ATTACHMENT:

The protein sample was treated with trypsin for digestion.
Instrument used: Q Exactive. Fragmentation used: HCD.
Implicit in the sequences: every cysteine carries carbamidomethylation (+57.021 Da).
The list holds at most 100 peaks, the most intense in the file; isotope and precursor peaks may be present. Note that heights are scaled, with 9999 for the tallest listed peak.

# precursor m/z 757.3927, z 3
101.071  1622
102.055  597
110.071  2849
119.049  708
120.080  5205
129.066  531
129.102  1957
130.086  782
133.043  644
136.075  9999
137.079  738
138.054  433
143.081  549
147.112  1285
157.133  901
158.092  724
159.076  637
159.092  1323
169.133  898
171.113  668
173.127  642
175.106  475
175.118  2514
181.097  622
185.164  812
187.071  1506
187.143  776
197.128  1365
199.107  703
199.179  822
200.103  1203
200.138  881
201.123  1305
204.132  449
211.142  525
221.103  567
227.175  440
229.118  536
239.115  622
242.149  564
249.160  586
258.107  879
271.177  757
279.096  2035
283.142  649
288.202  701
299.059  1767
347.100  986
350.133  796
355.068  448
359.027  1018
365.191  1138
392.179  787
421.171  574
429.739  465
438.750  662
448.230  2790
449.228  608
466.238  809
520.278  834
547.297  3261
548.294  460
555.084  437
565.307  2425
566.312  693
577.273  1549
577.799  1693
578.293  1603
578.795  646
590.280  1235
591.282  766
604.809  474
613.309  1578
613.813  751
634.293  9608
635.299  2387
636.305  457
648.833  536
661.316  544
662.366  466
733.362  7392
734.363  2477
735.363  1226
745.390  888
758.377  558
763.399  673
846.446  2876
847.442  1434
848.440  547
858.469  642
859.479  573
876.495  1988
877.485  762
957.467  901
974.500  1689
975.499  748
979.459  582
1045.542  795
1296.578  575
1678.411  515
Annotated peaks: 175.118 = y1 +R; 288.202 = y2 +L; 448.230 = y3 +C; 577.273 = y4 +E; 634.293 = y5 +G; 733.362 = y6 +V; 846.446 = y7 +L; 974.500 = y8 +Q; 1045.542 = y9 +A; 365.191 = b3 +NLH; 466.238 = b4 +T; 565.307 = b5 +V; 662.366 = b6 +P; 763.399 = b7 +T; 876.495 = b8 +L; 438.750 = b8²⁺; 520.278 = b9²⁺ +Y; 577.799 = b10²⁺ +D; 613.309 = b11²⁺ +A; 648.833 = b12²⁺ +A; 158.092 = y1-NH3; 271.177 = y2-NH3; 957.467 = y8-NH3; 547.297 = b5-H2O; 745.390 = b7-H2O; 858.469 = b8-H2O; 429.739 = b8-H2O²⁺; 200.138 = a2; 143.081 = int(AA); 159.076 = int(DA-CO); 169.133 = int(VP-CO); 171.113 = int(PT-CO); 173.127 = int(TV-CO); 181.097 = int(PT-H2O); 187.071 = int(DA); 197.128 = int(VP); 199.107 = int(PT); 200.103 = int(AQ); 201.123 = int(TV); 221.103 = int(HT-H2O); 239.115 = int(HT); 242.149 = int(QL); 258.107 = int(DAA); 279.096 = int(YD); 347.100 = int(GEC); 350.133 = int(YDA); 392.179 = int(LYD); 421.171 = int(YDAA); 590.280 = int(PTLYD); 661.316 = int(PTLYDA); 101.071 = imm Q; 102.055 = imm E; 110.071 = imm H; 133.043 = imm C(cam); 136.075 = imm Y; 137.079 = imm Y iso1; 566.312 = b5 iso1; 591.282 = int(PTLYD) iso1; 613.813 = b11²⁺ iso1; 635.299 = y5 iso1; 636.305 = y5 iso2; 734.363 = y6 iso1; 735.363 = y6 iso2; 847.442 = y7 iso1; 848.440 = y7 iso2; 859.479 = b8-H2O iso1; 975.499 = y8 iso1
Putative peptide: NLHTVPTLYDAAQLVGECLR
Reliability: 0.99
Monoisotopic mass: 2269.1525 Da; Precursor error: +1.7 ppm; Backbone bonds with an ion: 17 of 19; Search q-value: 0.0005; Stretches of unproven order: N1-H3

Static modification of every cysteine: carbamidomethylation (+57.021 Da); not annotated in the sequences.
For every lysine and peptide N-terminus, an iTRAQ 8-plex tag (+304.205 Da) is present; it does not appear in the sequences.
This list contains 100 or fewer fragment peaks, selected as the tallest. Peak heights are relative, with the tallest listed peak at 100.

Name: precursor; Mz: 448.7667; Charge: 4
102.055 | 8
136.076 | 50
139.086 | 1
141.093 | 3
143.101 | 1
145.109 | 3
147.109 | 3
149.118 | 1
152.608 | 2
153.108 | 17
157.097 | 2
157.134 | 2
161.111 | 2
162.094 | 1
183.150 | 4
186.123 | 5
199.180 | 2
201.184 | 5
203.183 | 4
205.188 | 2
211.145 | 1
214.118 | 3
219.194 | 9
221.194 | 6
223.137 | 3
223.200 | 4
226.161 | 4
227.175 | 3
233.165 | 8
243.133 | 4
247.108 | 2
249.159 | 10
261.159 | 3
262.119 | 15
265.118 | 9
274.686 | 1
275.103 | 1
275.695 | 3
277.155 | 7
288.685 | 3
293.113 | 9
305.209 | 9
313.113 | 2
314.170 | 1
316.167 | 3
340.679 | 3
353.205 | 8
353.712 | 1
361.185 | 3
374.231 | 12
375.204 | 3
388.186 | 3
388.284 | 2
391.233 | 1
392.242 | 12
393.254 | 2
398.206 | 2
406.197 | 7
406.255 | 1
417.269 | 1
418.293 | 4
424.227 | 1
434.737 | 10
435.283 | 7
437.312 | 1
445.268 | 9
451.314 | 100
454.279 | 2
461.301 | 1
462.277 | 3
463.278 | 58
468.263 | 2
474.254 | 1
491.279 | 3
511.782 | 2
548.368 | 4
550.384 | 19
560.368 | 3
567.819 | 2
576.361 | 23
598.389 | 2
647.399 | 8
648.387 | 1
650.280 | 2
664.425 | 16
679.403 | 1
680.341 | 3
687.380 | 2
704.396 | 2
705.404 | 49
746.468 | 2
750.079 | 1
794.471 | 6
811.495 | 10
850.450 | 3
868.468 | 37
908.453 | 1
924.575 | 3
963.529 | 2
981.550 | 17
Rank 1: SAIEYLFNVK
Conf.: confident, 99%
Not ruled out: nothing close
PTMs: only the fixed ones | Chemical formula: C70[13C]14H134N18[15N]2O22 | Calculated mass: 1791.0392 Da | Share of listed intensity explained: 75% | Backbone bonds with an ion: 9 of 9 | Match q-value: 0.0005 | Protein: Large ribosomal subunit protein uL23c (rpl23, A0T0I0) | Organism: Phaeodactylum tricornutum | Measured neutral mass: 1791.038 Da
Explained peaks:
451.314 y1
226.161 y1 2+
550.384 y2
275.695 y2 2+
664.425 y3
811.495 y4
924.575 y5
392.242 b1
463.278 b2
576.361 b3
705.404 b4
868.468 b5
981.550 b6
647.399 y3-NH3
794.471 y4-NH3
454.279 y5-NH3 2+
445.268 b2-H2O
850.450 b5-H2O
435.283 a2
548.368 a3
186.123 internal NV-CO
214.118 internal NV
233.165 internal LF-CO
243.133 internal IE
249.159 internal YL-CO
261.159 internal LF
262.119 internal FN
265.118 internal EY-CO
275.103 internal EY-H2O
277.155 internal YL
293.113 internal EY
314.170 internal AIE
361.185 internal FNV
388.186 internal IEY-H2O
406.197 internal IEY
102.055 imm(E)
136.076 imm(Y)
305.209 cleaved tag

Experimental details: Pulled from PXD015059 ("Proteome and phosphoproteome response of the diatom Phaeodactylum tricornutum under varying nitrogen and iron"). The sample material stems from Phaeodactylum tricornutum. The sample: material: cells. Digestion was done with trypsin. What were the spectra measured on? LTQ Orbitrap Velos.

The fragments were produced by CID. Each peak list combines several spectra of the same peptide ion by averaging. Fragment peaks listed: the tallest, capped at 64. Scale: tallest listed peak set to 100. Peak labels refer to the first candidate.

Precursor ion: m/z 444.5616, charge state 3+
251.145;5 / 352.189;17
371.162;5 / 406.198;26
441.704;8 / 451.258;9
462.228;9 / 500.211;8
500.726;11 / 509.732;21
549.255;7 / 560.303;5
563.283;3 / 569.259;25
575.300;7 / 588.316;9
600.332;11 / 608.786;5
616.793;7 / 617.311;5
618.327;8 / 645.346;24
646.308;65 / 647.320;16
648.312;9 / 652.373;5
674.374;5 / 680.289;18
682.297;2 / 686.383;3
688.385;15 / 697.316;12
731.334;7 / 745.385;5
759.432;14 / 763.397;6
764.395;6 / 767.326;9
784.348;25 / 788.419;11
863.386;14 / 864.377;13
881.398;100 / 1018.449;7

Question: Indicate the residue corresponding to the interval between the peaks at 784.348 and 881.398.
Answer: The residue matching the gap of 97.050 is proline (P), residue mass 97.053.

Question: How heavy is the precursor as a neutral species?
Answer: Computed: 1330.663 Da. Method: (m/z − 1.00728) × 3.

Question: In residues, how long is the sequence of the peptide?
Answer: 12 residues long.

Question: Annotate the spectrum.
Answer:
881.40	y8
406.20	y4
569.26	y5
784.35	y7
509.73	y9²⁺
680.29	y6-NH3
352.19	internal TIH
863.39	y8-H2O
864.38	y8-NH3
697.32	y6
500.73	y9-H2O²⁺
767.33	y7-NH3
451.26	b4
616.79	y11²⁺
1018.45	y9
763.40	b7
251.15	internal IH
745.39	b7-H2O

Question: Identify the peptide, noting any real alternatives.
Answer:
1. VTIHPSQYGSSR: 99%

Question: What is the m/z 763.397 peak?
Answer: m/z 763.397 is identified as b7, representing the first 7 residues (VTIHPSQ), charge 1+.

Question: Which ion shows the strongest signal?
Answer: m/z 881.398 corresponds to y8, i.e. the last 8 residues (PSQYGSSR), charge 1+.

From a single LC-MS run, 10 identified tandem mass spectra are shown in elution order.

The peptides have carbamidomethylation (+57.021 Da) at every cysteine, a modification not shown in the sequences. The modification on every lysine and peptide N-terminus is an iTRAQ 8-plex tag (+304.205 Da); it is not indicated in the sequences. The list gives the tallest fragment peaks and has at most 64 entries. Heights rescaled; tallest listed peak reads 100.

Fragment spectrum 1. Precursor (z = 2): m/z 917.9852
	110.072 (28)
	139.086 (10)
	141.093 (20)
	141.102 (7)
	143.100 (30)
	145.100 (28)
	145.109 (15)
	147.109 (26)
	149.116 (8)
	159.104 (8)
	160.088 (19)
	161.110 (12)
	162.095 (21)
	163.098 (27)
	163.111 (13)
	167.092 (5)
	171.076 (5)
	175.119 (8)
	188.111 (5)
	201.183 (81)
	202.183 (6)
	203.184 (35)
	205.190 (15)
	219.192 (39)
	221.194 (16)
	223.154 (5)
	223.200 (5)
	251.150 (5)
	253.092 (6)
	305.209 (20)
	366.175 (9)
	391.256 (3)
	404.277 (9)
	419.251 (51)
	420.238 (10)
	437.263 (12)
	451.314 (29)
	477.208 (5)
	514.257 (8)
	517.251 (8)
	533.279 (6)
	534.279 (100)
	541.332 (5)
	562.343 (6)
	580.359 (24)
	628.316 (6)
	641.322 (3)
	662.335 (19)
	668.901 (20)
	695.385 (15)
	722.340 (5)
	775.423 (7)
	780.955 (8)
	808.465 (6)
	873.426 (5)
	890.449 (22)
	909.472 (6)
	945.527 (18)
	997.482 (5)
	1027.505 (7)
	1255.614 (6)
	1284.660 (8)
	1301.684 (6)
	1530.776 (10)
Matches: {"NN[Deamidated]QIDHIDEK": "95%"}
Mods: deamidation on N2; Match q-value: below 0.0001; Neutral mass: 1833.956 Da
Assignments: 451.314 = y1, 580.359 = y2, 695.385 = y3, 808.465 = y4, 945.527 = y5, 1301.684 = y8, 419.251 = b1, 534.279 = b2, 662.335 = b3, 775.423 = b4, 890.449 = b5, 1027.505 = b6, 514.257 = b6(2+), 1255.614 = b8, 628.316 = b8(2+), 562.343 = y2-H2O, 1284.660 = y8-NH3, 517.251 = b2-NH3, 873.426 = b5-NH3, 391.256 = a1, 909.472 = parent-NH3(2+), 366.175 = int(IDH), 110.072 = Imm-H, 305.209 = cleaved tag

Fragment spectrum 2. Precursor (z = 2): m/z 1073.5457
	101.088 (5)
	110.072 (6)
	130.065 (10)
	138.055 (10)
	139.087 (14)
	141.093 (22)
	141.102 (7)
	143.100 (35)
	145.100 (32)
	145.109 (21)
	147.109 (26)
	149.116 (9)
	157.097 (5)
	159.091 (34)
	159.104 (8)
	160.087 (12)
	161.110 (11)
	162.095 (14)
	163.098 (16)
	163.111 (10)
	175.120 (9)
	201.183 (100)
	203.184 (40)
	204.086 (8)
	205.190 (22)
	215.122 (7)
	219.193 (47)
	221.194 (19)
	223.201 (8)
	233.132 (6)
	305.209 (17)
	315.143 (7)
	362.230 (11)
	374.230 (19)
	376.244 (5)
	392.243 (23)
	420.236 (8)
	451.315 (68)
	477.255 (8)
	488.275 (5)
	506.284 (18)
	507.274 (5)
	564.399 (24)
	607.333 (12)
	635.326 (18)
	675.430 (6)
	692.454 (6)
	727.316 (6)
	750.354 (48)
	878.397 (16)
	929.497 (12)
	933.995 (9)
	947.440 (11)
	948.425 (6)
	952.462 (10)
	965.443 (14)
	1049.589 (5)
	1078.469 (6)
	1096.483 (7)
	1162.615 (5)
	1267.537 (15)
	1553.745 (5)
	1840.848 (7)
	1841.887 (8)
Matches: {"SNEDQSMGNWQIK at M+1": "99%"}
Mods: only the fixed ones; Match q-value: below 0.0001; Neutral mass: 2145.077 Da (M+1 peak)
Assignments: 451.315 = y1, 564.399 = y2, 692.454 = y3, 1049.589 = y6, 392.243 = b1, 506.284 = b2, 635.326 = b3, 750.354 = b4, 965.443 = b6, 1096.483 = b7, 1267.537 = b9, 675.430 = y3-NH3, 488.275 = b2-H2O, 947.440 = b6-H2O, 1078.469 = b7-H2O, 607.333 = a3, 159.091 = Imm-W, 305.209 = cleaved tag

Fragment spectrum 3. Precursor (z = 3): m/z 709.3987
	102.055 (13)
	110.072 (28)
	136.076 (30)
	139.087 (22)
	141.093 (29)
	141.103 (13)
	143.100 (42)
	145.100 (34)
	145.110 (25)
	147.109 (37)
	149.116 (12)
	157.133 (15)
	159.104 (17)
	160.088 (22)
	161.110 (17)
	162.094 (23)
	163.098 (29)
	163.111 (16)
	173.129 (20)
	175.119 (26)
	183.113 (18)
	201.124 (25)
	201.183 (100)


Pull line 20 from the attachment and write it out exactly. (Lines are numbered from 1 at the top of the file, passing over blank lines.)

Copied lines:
157.133  901